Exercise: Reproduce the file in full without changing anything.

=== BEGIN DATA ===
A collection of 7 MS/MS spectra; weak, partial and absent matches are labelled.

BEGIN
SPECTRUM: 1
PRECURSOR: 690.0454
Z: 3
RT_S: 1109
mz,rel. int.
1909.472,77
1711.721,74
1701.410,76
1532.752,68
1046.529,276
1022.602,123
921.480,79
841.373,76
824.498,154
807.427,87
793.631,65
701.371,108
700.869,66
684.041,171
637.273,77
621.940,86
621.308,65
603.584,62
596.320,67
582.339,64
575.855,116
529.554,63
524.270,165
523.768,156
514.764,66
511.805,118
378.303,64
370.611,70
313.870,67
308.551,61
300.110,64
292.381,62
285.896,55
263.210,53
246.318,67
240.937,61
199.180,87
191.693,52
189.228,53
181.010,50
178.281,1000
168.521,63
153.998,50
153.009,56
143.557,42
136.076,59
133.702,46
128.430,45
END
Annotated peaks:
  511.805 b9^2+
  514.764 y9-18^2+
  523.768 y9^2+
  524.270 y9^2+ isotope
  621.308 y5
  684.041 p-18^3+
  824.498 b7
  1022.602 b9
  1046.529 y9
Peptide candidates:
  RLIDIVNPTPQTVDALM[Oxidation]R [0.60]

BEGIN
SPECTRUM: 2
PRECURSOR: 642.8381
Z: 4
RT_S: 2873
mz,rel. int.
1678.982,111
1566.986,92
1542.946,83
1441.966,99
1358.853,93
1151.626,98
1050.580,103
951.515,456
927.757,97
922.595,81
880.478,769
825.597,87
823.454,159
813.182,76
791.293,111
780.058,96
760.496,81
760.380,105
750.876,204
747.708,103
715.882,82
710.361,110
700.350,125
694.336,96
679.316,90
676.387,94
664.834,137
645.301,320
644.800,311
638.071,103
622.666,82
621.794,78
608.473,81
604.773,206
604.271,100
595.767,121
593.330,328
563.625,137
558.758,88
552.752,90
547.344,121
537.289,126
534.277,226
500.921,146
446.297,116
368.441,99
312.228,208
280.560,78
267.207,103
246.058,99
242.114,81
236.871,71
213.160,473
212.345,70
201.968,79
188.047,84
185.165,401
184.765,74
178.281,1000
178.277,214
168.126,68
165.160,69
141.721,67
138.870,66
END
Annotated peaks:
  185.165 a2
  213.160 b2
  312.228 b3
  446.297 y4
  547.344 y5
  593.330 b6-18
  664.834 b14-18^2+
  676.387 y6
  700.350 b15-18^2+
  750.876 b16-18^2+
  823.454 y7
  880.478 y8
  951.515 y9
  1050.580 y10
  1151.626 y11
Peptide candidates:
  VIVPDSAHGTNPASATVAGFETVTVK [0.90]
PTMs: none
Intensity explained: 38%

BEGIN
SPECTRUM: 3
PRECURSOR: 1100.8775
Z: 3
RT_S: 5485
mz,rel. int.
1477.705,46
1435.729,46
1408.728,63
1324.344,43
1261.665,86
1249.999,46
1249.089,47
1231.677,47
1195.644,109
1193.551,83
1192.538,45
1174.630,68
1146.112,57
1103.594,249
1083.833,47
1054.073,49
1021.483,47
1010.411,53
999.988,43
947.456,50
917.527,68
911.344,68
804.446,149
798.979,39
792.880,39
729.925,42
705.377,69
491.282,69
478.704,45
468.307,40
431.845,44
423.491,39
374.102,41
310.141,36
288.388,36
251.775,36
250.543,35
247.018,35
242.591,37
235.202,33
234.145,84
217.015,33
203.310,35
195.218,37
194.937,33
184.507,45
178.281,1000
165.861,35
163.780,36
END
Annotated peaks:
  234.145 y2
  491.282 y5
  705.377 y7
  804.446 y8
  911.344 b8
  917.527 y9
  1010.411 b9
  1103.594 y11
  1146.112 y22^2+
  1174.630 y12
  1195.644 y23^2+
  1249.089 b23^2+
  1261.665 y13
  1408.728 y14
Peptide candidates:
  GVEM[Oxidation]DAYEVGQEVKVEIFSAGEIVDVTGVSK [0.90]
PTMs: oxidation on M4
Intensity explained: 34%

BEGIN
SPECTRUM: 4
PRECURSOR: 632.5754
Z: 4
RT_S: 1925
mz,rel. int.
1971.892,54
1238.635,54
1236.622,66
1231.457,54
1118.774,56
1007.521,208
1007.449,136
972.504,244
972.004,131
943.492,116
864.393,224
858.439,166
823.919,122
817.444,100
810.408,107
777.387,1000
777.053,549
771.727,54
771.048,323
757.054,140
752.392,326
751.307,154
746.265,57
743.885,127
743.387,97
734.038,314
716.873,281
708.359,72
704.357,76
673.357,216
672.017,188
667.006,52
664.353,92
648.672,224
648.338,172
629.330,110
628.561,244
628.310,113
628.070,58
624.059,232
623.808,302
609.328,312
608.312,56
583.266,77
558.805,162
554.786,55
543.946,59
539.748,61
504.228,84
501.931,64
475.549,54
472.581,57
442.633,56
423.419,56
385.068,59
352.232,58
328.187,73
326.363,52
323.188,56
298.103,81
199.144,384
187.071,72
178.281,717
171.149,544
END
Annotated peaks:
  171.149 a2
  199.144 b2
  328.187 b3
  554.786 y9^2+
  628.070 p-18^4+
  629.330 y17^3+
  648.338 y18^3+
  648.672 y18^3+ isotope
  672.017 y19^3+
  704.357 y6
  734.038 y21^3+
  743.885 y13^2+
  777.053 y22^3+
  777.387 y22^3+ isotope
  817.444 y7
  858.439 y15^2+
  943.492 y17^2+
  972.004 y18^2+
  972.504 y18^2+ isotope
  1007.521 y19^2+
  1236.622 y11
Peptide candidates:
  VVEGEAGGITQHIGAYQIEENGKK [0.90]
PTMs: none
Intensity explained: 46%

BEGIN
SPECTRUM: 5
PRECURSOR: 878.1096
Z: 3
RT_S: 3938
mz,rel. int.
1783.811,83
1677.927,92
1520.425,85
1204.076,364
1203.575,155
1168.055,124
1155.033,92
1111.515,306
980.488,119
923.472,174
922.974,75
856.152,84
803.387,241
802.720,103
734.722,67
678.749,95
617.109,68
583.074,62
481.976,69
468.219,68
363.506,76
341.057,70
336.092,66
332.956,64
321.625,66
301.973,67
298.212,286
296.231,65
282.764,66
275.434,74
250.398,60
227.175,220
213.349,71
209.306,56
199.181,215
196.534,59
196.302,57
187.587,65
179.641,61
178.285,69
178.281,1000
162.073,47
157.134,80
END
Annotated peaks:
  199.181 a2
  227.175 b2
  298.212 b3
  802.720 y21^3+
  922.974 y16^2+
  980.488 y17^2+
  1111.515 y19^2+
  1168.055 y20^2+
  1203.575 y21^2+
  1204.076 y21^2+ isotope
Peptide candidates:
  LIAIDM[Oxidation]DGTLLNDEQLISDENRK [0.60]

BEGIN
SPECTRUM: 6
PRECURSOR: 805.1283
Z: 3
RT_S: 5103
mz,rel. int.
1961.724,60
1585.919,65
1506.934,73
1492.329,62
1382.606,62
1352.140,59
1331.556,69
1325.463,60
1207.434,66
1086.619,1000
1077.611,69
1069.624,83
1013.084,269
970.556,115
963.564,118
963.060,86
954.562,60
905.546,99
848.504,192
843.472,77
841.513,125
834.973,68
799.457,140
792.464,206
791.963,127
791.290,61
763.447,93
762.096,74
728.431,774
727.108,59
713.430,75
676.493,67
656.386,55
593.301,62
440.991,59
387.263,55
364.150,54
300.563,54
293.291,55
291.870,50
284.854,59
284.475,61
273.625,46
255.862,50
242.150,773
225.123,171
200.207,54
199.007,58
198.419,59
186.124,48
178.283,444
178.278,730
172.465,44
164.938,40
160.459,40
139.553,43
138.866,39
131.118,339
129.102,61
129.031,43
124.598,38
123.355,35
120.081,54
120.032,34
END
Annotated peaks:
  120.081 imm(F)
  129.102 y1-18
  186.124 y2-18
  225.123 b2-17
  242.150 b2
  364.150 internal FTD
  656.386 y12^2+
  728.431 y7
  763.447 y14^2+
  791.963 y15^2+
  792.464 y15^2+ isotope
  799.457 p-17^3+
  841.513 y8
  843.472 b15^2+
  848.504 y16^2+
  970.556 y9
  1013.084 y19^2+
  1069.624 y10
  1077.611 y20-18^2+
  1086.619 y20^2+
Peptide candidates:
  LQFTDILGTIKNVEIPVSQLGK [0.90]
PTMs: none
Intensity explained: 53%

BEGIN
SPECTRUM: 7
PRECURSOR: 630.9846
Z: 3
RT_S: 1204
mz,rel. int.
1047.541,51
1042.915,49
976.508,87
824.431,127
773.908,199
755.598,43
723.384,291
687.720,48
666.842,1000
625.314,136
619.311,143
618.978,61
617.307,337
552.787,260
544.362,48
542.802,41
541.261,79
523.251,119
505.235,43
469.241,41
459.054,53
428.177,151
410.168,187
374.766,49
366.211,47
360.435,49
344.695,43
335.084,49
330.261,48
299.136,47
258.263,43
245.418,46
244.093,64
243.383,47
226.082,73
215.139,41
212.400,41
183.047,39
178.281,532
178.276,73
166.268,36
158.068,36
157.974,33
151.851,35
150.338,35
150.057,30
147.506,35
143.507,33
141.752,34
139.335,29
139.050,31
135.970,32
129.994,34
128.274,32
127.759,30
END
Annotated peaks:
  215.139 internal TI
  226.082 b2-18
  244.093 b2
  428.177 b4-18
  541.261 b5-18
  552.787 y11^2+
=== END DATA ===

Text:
A collection of 7 MS/MS spectra; weak, partial and absent matches are labelled.

BEGIN
SPECTRUM: 1
PRECURSOR: 690.0454
Z: 3
RT_S: 1109
mz,rel. int.
1909.472,77
1711.721,74
1701.410,76
1532.752,68
1046.529,276
1022.602,123
921.480,79
841.373,76
824.498,154
807.427,87
793.631,65
701.371,108
700.869,66
684.041,171
637.273,77
621.940,86
621.308,65
603.584,62
596.320,67
582.339,64
575.855,116
529.554,63
524.270,165
523.768,156
514.764,66
511.805,118
378.303,64
370.611,70
313.870,67
308.551,61
300.110,64
292.381,62
285.896,55
263.210,53
246.318,67
240.937,61
199.180,87
191.693,52
189.228,53
181.010,50
178.281,1000
168.521,63
153.998,50
153.009,56
143.557,42
136.076,59
133.702,46
128.430,45
END
Annotated peaks:
  511.805 b9^2+
  514.764 y9-18^2+
  523.768 y9^2+
  524.270 y9^2+ isotope
  621.308 y5
  684.041 p-18^3+
  824.498 b7
  1022.602 b9
  1046.529 y9
Peptide candidates:
  RLIDIVNPTPQTVDALM[Oxidation]R [0.60]

BEGIN
SPECTRUM: 2
PRECURSOR: 642.8381
Z: 4
RT_S: 2873
mz,rel. int.
1678.982,111
1566.986,92
1542.946,83
1441.966,99
1358.853,93
1151.626,98
1050.580,103
951.515,456
927.757,97
922.595,81
880.478,769
825.597,87
823.454,159
813.182,76
791.293,111
780.058,96
760.496,81
760.380,105
750.876,204
747.708,103
715.882,82
710.361,110
700.350,125
694.336,96
679.316,90
676.387,94
664.834,137
645.301,320
644.800,311
638.071,103
622.666,82
621.794,78
608.473,81
604.773,206
604.271,100
595.767,121
593.330,328
563.625,137
558.758,88
552.752,90
547.344,121
537.289,126
534.277,226
500.921,146
446.297,116
368.441,99
312.228,208
280.560,78
267.207,103
246.058,99
242.114,81
236.871,71
213.160,473
212.345,70
201.968,79
188.047,84
185.165,401
184.765,74
178.281,1000
178.277,214
168.126,68
165.160,69
141.721,67
138.870,66
END
Annotated peaks:
  185.165 a2
  213.160 b2
  312.228 b3
  446.297 y4
  547.344 y5
  593.330 b6-18
  664.834 b14-18^2+
  676.387 y6
  700.350 b15-18^2+
  750.876 b16-18^2+
  823.454 y7
  880.478 y8
  951.515 y9
  1050.580 y10
  1151.626 y11
Peptide candidates:
  VIVPDSAHGTNPASATVAGFETVTVK [0.90]
PTMs: none
Intensity explained: 38%

BEGIN
SPECTRUM: 3
PRECURSOR: 1100.8775
Z: 3
RT_S: 5485
mz,rel. int.
1477.705,46
1435.729,46
1408.728,63
1324.344,43
1261.665,86
1249.999,46
1249.089,47
1231.677,47
1195.644,109
1193.551,83
1192.538,45
1174.630,68
1146.112,57
1103.594,249
1083.833,47
1054.073,49
1021.483,47
1010.411,53
999.988,43
947.456,50
917.527,68
911.344,68
804.446,149
798.979,39
792.880,39
729.925,42
705.377,69
491.282,69
478.704,45
468.307,40
431.845,44
423.491,39
374.102,41
310.141,36
288.388,36
251.775,36
250.543,35
247.018,35
242.591,37
235.202,33
234.145,84
217.015,33
203.310,35
195.218,37
194.937,33
184.507,45
178.281,1000
165.861,35
163.780,36
END
Annotated peaks:
  234.145 y2
  491.282 y5
  705.377 y7
  804.446 y8
  911.344 b8
  917.527 y9
  1010.411 b9
  1103.594 y11
  1146.112 y22^2+
  1174.630 y12
  1195.644 y23^2+
  1249.089 b23^2+
  1261.665 y13
  1408.728 y14
Peptide candidates:
  GVEM[Oxidation]DAYEVGQEVKVEIFSAGEIVDVTGVSK [0.90]
PTMs: oxidation on M4
Intensity explained: 34%

BEGIN
SPECTRUM: 4
PRECURSOR: 632.5754
Z: 4
RT_S: 1925
mz,rel. int.
1971.892,54
1238.635,54
1236.622,66
1231.457,54
1118.774,56
1007.521,208
1007.449,136
972.504,244
972.004,131
943.492,116
864.393,224
858.439,166
823.919,122
817.444,100
810.408,107
777.387,1000
777.053,549
771.727,54
771.048,323
757.054,140
752.392,326
751.307,154
746.265,57
743.885,127
743.387,97
734.038,314
716.873,281
708.359,72
704.357,76
673.357,216
672.017,188
667.006,52
664.353,92
648.672,224
648.338,172
629.330,110
628.561,244
628.310,113
628.070,58
624.059,232
623.808,302
609.328,312
608.312,56
583.266,77
558.805,162
554.786,55
543.946,59
539.748,61
504.228,84
501.931,64
475.549,54
472.581,57
442.633,56
423.419,56
385.068,59
352.232,58
328.187,73
326.363,52
323.188,56
298.103,81
199.144,384
187.071,72
178.281,717
171.149,544
END
Annotated peaks:
  171.149 a2
  199.144 b2
  328.187 b3
  554.786 y9^2+
  628.070 p-18^4+
  629.330 y17^3+
  648.338 y18^3+
  648.672 y18^3+ isotope
  672.017 y19^3+
  704.357 y6
  734.038 y21^3+
  743.885 y13^2+
  777.053 y22^3+
  777.387 y22^3+ isotope
  817.444 y7
  858.439 y15^2+
  943.492 y17^2+
  972.004 y18^2+
  972.504 y18^2+ isotope
  1007.521 y19^2+
  1236.622 y11
Peptide candidates:
  VVEGEAGGITQHIGAYQIEENGKK [0.90]
PTMs: none
Intensity explained: 46%

BEGIN
SPECTRUM: 5
PRECURSOR: 878.1096
Z: 3
RT_S: 3938
mz,rel. int.
1783.811,83
1677.927,92
1520.425,85
1204.076,364
1203.575,155
1168.055,124
1155.033,92
1111.515,306
980.488,119
923.472,174
922.974,75
856.152,84
803.387,241
802.720,103
734.722,67
678.749,95
617.109,68
583.074,62
481.976,69
468.219,68
363.506,76
341.057,70
336.092,66
332.956,64
321.625,66
301.973,67
298.212,286
296.231,65
282.764,66
275.434,74
250.398,60
227.175,220
213.349,71
209.306,56
199.181,215
196.534,59
196.302,57
187.587,65
179.641,61
178.285,69
178.281,1000
162.073,47
157.134,80
END
Annotated peaks:
  199.181 a2
  227.175 b2
  298.212 b3
  802.720 y21^3+
  922.974 y16^2+
  980.488 y17^2+
  1111.515 y19^2+
  1168.055 y20^2+
  1203.575 y21^2+
  1204.076 y21^2+ isotope
Peptide candidates:
  LIAIDM[Oxidation]DGTLLNDEQLISDENRK [0.60]

BEGIN
SPECTRUM: 6
PRECURSOR: 805.1283
Z: 3
RT_S: 5103
mz,rel. int.
1961.724,60
1585.919,65
1506.934,73
1492.329,62
1382.606,62
1352.140,59
1331.556,69
1325.463,60
1207.434,66
1086.619,1000
1077.611,69
1069.624,83
1013.084,269
970.556,115
963.564,118
963.060,86
954.562,60
905.546,99
848.504,192
843.472,77
841.513,125
834.973,68
799.457,140
792.464,206
791.963,127
791.290,61
763.447,93
762.096,74
728.431,774
727.108,59
713.430,75
676.493,67
656.386,55
593.301,62
440.991,59
387.263,55
364.150,54
300.563,54
293.291,55
291.870,50
284.854,59
284.475,61
273.625,46
255.862,50
242.150,773
225.123,171
200.207,54
199.007,58
198.419,59
186.124,48
178.283,444
178.278,730
172.465,44
164.938,40
160.459,40
139.553,43
138.866,39
131.118,339
129.102,61
129.031,43
124.598,38
123.355,35
120.081,54
120.032,34
END
Annotated peaks:
  120.081 imm(F)
  129.102 y1-18
  186.124 y2-18
  225.123 b2-17
  242.150 b2
  364.150 internal FTD
  656.386 y12^2+
  728.431 y7
  763.447 y14^2+
  791.963 y15^2+
  792.464 y15^2+ isotope
  799.457 p-17^3+
  841.513 y8
  843.472 b15^2+
  848.504 y16^2+
  970.556 y9
  1013.084 y19^2+
  1069.624 y10
  1077.611 y20-18^2+
  1086.619 y20^2+
Peptide candidates:
  LQFTDILGTIKNVEIPVSQLGK [0.90]
PTMs: none
Intensity explained: 53%

BEGIN
SPECTRUM: 7
PRECURSOR: 630.9846
Z: 3
RT_S: 1204
mz,rel. int.
1047.541,51
1042.915,49
976.508,87
824.431,127
773.908,199
755.598,43
723.384,291
687.720,48
666.842,1000
625.314,136
619.311,143
618.978,61
617.307,337
552.787,260
544.362,48
542.802,41
541.261,79
523.251,119
505.235,43
469.241,41
459.054,53
428.177,151
410.168,187
374.766,49
366.211,47
360.435,49
344.695,43
335.084,49
330.261,48
299.136,47
258.263,43
245.418,46
244.093,64
243.383,47
226.082,73
215.139,41
212.400,41
183.047,39
178.281,532
178.276,73
166.268,36
158.068,36
157.974,33
151.851,35
150.338,35
150.057,30
147.506,35
143.507,33
141.752,34
139.335,29
139.050,31
135.970,32
129.994,34
128.274,32
127.759,30
END
Annotated peaks:
  215.139 internal TI
  226.082 b2-18
  244.093 b2
  428.177 b4-18
  541.261 b5-18
  552.787 y11^2+